Fun fact: \n does not print out a newline when you program in C#. I discovered this a while back when I was writing scripts that would record our data for us. The simple fix was to type in \r\n. I’m going to get a little political now, so stop reading if you can’t take it. Windows is not a good operating system. UNIX based operating systems are so much better. The command line is better. It doesn’t take up a crap-ton of memory. Most programming languages work on it. Everything is better. Anyways, here’s the thing about regular expressions. I’m a genius when it comes to regular expressions. I’m kidding, of course, but I do find myself using them frequently for even small programming tasks. They’re very useful and I find myself using them all of the time. When I took my Comparative Programming Language course(it’s a class where you learn different programming languages(and learn the theory behind them, but that part’s not as important. Sorry if you’re a theoretical computer scientist)), we had to learn five languages: F#, Perl, Go, C, and Prolog. For those of you non-programming people, Perl is really good at text-processing and one of the things that are needed for text processing are regular expressions, which are patterns you need to find in text( such as five numbers proceeded by the letter a, etc.) and when I started working for him in his Bioinformatics lab, I used Perl a lot. I’m fairly certain this is one of the reasons we all had to learn Perl; in case we would work for him. Anyways, we use Perl all the time, but I also use regular expressions all the time. He tells me regular expressions are not the solution to everything, but it’s always funny how he only wanted me to use part of his lectures. Anyways, I tested my regular expression on this website and it worked, but not in my script. I spent lots of time trying to figure out why it wasn’t working, until I realized that I should have been using \r\n instead of \n. Anyways, I hate Windows because it has the dumbest way to do new lines. At least we’re getting data collected. We even made our first chart!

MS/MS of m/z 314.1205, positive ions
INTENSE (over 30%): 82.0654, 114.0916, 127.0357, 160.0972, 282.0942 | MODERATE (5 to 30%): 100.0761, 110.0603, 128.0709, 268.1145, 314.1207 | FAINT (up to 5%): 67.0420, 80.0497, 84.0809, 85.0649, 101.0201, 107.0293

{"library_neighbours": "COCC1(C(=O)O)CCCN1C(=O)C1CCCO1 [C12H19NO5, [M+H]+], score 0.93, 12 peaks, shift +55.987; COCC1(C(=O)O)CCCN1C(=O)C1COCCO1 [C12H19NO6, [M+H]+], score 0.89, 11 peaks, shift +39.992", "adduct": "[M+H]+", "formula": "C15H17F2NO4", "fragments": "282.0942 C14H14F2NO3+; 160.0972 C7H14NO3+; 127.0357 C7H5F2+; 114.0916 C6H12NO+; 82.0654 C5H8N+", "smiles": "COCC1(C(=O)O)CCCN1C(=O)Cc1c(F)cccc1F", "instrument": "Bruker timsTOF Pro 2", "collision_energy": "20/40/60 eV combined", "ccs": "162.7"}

This boring part of data processing is trying to fix the errors made by our participants, which requires me to go through the text files and try to figure out what their actual responses were. If only I could have written a Perl script to do that for me, but I can’t always trust computers. Another annoying thing is outliers since we’re not sure what to do with them. Bad responses are important because they show that the participants were confused in a trial, but they also skew the data. Pretty much, outliers suck, I hate manually doing stuff, and Windows sucks. At least I’m learning R (again).